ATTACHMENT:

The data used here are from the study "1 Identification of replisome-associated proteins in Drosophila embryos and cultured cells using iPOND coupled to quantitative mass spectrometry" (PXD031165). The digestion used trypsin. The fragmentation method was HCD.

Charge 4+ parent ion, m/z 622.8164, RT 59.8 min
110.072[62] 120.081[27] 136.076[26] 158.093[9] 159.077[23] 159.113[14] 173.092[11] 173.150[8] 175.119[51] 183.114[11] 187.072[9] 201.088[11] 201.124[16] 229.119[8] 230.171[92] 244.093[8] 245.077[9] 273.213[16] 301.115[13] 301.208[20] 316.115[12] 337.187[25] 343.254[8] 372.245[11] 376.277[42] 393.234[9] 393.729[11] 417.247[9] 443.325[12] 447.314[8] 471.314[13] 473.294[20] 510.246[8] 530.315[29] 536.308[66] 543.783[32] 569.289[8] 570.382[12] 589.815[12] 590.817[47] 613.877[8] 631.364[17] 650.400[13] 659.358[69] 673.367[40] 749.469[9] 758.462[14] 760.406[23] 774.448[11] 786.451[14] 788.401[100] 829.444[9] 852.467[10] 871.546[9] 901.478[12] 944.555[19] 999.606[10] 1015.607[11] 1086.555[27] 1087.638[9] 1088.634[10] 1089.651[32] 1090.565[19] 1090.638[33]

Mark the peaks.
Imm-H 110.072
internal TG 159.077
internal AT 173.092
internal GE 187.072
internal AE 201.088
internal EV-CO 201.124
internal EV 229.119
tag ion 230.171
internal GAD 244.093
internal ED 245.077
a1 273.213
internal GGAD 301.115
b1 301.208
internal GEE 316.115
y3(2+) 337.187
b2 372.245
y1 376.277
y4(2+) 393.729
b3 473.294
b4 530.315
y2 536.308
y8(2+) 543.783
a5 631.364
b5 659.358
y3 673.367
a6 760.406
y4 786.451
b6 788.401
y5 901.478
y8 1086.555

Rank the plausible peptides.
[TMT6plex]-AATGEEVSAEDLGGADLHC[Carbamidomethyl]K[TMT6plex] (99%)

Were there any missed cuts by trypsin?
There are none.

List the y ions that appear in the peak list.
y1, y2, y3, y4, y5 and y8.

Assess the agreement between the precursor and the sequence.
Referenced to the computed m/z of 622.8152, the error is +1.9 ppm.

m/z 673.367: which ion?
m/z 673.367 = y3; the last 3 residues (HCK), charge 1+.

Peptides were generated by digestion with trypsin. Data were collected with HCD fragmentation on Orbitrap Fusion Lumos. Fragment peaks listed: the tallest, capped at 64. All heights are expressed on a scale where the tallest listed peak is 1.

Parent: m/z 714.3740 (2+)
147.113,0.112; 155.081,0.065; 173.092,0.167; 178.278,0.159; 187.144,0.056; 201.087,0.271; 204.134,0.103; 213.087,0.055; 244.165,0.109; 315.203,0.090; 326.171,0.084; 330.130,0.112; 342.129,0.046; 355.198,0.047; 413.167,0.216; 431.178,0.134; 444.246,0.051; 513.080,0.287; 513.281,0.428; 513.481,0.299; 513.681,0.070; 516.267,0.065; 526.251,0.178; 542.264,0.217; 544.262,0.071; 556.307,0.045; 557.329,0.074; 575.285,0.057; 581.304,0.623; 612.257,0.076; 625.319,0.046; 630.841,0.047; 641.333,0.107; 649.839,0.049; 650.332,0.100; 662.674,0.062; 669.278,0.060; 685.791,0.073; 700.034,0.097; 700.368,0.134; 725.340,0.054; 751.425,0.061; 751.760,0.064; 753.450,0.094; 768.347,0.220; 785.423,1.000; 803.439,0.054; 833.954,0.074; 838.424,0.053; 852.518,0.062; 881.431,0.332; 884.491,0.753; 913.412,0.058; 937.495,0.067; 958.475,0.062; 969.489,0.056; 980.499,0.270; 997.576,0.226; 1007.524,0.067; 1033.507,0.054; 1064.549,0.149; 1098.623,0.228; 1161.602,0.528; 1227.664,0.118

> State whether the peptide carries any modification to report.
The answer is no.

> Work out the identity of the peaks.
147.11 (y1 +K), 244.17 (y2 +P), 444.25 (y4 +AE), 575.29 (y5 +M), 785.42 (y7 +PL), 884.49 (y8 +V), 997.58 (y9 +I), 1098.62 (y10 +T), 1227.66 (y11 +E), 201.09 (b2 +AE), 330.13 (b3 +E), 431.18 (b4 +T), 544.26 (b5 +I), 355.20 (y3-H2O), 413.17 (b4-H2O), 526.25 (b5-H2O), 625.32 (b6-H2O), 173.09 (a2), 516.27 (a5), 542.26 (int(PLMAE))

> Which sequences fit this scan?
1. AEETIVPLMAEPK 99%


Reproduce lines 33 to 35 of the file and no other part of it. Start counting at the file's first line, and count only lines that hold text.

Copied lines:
y5 901.478
y8 1086.555

Rank the plausible peptides.